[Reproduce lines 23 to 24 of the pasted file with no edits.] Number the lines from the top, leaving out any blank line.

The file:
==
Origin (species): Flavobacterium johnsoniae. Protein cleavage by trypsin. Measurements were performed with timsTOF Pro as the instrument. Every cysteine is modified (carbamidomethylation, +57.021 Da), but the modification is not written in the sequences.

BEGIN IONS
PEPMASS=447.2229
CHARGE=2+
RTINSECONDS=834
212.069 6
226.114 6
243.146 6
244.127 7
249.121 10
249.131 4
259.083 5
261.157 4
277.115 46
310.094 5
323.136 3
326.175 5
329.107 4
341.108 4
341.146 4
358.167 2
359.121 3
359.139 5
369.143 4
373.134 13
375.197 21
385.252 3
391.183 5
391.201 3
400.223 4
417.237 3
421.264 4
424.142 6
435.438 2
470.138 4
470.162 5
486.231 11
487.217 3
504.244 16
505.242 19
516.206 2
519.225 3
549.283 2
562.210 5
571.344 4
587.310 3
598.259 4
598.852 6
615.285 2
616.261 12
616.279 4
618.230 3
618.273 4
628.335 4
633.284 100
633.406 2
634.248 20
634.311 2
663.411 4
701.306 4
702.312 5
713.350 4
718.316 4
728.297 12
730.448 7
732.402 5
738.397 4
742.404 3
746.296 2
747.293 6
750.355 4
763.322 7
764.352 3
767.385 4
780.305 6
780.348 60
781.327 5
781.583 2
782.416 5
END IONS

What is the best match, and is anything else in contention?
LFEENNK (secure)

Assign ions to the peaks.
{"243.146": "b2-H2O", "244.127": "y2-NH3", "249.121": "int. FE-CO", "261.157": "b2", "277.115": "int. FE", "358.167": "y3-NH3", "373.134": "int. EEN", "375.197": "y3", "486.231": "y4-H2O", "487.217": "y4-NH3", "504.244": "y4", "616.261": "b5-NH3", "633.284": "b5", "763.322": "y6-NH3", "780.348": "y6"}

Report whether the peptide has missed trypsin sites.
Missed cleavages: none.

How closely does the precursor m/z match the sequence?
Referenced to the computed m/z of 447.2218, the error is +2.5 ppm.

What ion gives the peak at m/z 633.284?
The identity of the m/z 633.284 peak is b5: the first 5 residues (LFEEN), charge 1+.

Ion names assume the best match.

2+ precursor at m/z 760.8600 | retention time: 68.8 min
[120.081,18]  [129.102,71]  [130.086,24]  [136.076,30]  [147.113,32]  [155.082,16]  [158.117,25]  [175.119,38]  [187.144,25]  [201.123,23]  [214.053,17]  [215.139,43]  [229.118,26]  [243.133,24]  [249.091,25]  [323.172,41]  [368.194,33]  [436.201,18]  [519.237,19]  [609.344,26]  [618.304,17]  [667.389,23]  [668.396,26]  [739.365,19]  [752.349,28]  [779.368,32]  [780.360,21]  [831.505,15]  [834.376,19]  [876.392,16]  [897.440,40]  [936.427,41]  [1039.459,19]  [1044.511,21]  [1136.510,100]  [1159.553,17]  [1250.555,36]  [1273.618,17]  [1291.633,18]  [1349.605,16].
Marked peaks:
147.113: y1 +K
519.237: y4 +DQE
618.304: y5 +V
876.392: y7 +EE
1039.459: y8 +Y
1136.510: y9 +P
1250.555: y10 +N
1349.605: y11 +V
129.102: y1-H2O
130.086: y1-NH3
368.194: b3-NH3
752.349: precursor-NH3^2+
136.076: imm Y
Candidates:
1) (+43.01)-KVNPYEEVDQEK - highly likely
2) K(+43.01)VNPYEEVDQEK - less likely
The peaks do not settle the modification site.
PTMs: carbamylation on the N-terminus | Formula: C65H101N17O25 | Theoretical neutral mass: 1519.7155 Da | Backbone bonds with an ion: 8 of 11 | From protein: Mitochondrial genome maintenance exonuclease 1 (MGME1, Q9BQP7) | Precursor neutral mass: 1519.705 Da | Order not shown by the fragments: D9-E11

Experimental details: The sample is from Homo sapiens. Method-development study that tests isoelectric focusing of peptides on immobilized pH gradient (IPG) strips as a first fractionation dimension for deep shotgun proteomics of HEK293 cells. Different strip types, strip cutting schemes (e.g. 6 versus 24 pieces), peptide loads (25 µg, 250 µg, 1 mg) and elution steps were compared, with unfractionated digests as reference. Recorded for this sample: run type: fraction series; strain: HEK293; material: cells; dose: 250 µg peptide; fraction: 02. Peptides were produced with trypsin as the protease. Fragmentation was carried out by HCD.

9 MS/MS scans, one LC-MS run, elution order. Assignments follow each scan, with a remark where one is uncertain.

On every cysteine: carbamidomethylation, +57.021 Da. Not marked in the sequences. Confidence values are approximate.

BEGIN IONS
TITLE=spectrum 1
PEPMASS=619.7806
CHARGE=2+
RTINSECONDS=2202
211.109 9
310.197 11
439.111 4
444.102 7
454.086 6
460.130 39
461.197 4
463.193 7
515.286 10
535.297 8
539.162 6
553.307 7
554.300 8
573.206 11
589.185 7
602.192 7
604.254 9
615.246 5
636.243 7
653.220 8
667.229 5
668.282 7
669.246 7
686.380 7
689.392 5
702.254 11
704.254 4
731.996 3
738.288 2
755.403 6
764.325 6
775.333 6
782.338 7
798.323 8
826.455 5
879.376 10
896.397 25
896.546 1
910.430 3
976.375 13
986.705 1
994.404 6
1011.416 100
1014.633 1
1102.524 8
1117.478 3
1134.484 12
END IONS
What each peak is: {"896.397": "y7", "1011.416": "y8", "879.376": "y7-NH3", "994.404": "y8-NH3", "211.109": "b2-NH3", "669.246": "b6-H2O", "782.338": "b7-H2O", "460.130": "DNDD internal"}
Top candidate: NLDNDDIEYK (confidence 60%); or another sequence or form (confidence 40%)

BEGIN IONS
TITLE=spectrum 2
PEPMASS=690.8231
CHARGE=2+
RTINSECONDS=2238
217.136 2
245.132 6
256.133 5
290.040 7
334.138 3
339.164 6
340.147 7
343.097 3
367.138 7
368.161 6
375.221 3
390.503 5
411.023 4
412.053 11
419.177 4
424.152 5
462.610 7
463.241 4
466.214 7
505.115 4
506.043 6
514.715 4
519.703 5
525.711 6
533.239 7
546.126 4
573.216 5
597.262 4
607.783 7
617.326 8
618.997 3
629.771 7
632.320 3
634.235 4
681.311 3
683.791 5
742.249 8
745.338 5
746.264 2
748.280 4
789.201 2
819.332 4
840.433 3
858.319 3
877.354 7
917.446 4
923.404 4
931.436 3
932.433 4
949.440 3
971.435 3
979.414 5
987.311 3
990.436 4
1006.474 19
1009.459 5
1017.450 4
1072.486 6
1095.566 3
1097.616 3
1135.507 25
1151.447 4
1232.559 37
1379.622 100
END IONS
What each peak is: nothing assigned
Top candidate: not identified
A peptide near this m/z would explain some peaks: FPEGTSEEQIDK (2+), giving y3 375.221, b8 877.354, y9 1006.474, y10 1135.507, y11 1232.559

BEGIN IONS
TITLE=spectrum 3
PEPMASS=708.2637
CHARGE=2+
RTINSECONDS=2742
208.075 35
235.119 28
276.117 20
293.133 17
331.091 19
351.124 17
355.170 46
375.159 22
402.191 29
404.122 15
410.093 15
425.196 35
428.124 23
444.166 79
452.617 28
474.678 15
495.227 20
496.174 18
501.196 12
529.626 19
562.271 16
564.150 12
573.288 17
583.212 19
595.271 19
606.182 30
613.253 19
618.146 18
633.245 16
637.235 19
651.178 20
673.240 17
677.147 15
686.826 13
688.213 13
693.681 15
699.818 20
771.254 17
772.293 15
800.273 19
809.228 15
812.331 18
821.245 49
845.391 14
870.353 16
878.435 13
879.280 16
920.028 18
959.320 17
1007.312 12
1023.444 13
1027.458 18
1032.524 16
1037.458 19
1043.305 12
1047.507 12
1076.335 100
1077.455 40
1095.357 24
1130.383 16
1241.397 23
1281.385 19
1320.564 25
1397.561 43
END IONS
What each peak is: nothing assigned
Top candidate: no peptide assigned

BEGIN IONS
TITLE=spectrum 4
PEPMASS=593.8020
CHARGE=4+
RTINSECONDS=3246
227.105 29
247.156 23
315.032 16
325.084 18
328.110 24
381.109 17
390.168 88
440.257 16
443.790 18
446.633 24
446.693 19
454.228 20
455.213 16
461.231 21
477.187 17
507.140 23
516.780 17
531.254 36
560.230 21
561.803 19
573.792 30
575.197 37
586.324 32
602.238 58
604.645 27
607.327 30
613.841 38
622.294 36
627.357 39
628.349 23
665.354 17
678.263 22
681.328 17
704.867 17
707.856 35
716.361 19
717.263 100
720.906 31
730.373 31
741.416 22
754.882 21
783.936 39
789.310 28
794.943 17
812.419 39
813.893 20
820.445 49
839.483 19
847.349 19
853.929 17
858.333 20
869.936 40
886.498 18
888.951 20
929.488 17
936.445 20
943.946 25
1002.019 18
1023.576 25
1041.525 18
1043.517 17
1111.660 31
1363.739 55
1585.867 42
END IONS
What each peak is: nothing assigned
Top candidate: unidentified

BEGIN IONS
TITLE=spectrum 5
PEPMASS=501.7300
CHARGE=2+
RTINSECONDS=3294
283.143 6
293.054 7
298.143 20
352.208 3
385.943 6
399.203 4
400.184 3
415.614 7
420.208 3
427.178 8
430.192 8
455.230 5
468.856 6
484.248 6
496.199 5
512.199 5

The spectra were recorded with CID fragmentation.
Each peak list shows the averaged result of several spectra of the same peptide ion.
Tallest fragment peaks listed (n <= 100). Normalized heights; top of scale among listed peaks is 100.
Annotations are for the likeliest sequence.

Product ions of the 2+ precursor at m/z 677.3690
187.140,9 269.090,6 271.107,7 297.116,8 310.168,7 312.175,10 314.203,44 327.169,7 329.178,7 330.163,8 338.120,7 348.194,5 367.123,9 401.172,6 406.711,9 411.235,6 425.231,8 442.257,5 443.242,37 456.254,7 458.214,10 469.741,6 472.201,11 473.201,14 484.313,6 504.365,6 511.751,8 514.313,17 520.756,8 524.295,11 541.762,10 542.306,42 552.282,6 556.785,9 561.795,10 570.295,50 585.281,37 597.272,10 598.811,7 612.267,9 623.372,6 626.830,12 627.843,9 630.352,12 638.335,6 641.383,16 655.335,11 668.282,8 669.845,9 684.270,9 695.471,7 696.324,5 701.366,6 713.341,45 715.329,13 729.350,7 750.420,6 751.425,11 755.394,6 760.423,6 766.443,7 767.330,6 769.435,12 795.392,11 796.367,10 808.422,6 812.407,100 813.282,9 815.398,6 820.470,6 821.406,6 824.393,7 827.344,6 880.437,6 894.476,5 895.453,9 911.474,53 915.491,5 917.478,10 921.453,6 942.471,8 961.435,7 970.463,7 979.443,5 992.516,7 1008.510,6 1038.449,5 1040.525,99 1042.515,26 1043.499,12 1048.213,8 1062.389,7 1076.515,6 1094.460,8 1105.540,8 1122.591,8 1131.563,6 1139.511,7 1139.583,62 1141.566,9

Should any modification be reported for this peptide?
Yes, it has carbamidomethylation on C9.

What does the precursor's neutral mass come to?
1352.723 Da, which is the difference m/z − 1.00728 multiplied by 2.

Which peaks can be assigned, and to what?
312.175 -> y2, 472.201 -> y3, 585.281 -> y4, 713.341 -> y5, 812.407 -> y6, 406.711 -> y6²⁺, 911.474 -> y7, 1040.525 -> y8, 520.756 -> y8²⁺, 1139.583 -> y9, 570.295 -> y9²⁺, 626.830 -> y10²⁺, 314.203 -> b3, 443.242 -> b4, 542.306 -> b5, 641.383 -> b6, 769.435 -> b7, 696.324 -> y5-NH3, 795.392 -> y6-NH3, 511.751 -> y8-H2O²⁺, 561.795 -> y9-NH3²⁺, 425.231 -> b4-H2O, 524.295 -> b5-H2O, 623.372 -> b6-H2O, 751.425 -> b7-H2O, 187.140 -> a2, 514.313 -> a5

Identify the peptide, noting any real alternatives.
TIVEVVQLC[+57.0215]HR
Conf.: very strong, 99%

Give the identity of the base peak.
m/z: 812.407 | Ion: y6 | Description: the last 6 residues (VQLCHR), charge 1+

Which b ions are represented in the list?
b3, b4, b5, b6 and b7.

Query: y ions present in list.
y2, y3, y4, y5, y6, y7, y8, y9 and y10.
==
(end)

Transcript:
359.139 5
369.143 4